Within several ongoing projects, we investigate the structure, function and interactions of proteins and nucleic acids involved in the translation of genetic information. The main emphasis is placed on aminoacyl-tRNA synthetases (aaRS), whose capacity to faithfully translate the standard genetic code and to operate outside of translation are explored.

To reach deep understanding of this essential cellular process in all domains of life, we use multidisciplinary approach which includes enzyme kinetics, biochemical, genetic and biophysical techniques. The extent to which mistranslation occurs is still poorly understood and presents a fundamental question in both basic research and its application to medicine and biotechnology.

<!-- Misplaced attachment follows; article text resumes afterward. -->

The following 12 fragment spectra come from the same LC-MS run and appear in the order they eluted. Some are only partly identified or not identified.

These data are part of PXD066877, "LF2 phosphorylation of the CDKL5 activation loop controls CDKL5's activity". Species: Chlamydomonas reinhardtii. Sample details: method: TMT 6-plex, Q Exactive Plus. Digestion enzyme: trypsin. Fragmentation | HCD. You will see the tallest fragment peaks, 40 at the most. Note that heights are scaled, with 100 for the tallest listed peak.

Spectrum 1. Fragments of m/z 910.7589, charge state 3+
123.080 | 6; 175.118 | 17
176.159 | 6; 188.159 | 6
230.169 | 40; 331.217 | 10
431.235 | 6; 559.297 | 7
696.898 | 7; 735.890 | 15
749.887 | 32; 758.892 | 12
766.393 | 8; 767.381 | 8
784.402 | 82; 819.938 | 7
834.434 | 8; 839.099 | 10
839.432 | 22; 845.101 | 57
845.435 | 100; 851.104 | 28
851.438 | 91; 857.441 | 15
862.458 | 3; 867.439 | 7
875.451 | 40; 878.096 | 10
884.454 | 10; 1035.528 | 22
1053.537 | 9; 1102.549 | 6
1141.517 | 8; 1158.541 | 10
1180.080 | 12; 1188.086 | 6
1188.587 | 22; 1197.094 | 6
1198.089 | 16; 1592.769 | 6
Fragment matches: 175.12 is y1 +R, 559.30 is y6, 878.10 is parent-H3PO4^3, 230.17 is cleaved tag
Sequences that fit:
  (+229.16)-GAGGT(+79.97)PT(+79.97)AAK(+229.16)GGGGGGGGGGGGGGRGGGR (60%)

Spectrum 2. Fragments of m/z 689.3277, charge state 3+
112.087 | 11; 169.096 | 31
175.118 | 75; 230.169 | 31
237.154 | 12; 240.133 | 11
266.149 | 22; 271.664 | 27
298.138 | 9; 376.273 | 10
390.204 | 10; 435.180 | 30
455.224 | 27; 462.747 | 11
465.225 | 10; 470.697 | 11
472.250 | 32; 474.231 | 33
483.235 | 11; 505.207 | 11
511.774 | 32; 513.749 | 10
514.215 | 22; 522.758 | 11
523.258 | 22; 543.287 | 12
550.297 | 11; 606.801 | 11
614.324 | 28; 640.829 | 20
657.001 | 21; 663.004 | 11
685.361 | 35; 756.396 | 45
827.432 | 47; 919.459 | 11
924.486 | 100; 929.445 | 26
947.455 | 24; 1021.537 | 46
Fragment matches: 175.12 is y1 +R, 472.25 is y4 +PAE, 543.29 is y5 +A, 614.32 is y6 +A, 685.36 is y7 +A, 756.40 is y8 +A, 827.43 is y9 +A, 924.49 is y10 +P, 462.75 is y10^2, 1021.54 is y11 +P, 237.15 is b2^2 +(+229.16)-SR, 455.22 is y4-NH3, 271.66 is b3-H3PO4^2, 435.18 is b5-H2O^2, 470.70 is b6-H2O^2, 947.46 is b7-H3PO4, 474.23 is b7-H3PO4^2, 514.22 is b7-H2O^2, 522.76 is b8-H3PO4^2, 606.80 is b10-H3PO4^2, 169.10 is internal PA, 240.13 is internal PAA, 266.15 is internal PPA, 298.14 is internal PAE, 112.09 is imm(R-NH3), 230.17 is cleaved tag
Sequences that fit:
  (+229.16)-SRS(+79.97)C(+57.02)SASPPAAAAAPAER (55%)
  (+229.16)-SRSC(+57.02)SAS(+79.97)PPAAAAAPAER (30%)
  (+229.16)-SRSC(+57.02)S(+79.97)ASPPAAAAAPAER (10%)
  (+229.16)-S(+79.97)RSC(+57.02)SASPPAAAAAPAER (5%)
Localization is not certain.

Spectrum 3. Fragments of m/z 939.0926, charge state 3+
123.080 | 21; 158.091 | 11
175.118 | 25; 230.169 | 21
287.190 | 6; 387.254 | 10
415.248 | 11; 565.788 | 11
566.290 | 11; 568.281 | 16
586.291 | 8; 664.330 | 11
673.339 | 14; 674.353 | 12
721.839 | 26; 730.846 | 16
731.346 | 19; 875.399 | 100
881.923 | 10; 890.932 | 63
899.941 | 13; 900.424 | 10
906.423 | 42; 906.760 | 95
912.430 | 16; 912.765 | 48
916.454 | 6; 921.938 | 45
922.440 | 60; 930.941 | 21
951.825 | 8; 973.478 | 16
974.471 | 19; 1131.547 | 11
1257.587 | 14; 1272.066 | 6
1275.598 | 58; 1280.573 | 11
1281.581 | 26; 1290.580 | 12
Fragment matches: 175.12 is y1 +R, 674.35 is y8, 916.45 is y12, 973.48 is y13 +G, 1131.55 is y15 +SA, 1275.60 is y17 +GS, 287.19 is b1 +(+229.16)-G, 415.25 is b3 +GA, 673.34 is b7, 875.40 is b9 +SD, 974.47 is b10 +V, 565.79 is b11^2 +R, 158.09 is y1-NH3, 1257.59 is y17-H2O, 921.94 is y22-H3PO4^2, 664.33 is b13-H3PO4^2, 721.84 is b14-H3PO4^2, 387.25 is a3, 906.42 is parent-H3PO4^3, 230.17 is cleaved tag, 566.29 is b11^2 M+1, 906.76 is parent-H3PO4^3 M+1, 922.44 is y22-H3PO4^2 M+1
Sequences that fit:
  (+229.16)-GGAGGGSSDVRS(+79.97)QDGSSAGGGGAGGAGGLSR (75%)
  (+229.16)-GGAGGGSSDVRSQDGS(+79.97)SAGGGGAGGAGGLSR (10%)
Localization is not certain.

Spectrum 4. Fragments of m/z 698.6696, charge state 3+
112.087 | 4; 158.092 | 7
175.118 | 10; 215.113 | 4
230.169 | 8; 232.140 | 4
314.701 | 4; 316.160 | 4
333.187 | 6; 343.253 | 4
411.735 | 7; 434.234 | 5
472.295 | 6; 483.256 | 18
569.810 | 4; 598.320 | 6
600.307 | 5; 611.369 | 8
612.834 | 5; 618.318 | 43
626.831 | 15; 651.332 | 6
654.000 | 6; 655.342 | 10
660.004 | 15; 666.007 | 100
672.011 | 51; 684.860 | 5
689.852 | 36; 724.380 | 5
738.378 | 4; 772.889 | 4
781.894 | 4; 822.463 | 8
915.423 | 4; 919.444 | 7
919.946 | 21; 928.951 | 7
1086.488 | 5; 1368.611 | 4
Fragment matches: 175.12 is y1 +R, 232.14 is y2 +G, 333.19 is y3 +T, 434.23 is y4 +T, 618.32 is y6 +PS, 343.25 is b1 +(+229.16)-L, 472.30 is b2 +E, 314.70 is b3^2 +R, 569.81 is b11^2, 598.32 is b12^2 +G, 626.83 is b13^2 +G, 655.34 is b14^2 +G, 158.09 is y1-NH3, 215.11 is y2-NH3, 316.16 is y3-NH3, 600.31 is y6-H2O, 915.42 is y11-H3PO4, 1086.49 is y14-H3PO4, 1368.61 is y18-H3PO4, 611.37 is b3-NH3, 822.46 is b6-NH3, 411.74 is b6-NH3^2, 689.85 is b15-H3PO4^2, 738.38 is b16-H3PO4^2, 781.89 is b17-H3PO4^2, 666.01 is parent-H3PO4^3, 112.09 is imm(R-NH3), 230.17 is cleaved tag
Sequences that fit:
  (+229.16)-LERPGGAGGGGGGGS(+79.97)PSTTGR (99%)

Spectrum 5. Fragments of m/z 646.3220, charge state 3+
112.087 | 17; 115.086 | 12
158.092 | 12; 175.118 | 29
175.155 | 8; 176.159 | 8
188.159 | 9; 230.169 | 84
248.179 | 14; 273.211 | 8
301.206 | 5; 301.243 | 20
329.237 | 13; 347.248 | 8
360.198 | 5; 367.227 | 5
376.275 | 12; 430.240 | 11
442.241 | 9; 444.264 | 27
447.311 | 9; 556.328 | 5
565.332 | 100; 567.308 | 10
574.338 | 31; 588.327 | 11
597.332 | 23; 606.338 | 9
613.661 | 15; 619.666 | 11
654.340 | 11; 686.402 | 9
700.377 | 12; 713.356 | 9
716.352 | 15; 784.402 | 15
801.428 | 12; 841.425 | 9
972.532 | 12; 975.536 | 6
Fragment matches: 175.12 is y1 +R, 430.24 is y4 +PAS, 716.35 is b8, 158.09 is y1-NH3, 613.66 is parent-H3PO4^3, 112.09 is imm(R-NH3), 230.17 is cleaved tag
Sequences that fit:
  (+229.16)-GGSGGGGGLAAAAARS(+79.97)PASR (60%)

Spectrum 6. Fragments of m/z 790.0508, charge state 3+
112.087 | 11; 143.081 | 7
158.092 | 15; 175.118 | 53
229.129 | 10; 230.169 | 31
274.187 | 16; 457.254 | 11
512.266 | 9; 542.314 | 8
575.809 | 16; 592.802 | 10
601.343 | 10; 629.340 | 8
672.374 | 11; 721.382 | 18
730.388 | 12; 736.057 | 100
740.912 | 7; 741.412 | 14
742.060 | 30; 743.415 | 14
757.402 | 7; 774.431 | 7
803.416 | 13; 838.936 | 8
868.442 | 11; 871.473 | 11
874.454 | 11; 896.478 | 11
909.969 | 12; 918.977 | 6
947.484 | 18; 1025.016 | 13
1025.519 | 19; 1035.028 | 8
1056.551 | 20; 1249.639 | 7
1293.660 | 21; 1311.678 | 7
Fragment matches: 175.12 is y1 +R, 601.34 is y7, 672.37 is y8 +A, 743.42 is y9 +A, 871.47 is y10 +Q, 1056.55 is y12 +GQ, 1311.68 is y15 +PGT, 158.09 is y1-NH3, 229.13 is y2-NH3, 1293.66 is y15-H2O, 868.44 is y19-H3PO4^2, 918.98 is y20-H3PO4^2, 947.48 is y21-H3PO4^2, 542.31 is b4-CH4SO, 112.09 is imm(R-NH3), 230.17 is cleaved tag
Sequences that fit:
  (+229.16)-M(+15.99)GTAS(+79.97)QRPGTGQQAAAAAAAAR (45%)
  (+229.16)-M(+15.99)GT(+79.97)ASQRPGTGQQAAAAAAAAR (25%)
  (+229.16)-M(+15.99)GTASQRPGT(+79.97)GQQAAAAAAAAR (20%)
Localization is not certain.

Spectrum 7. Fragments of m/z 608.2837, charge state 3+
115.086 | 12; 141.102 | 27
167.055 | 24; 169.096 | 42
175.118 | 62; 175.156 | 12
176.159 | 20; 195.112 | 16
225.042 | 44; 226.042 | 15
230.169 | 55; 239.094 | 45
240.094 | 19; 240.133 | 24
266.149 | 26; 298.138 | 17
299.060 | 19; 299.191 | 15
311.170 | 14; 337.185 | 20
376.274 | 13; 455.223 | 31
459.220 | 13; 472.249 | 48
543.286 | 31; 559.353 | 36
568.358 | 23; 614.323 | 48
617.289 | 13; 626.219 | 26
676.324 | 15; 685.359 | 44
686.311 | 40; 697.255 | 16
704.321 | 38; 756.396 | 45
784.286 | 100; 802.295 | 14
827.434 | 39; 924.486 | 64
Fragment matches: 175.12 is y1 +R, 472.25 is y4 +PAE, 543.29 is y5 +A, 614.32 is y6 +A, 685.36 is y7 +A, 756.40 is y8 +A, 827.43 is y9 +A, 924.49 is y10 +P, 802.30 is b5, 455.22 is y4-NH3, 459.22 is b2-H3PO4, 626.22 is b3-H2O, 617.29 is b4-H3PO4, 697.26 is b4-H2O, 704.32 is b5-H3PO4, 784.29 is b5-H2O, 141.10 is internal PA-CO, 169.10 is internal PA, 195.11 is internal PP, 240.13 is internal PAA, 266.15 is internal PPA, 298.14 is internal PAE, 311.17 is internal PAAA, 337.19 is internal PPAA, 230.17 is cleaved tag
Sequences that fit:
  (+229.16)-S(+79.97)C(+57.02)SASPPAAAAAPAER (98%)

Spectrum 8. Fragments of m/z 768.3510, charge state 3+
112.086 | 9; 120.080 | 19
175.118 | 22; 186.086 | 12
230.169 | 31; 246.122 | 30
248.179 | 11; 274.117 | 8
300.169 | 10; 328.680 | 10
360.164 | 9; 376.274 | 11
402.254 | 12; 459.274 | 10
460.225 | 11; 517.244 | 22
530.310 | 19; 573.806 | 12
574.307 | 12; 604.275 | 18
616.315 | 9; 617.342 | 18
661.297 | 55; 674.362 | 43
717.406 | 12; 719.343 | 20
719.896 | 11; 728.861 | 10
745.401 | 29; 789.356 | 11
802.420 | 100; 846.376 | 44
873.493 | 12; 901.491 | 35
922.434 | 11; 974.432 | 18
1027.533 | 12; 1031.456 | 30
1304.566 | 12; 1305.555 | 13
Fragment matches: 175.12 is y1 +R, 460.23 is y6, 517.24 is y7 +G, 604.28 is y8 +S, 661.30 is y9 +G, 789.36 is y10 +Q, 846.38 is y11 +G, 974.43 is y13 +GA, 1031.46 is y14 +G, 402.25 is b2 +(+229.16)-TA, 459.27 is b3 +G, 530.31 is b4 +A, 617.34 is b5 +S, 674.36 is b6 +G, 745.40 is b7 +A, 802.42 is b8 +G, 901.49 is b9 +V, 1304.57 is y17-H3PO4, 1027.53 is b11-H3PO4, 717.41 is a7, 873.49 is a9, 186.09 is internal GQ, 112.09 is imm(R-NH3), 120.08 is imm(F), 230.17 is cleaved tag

We explore aaRS synthetic and proofreading mechanisms against canonical and non-canonical amino acids to unveil molecular foundation of the aminoacylation accuracy and cellular consequences of the disturbed translational fidelity.
The goal is to improve our understanding of the basis for selection of the natural amino acid alphabet, and how violation of the coding principles influences cell physiology.
We also aim to engineer translational apparatus for incorporation of synthetic amino acids and production of designer proteins with novel features.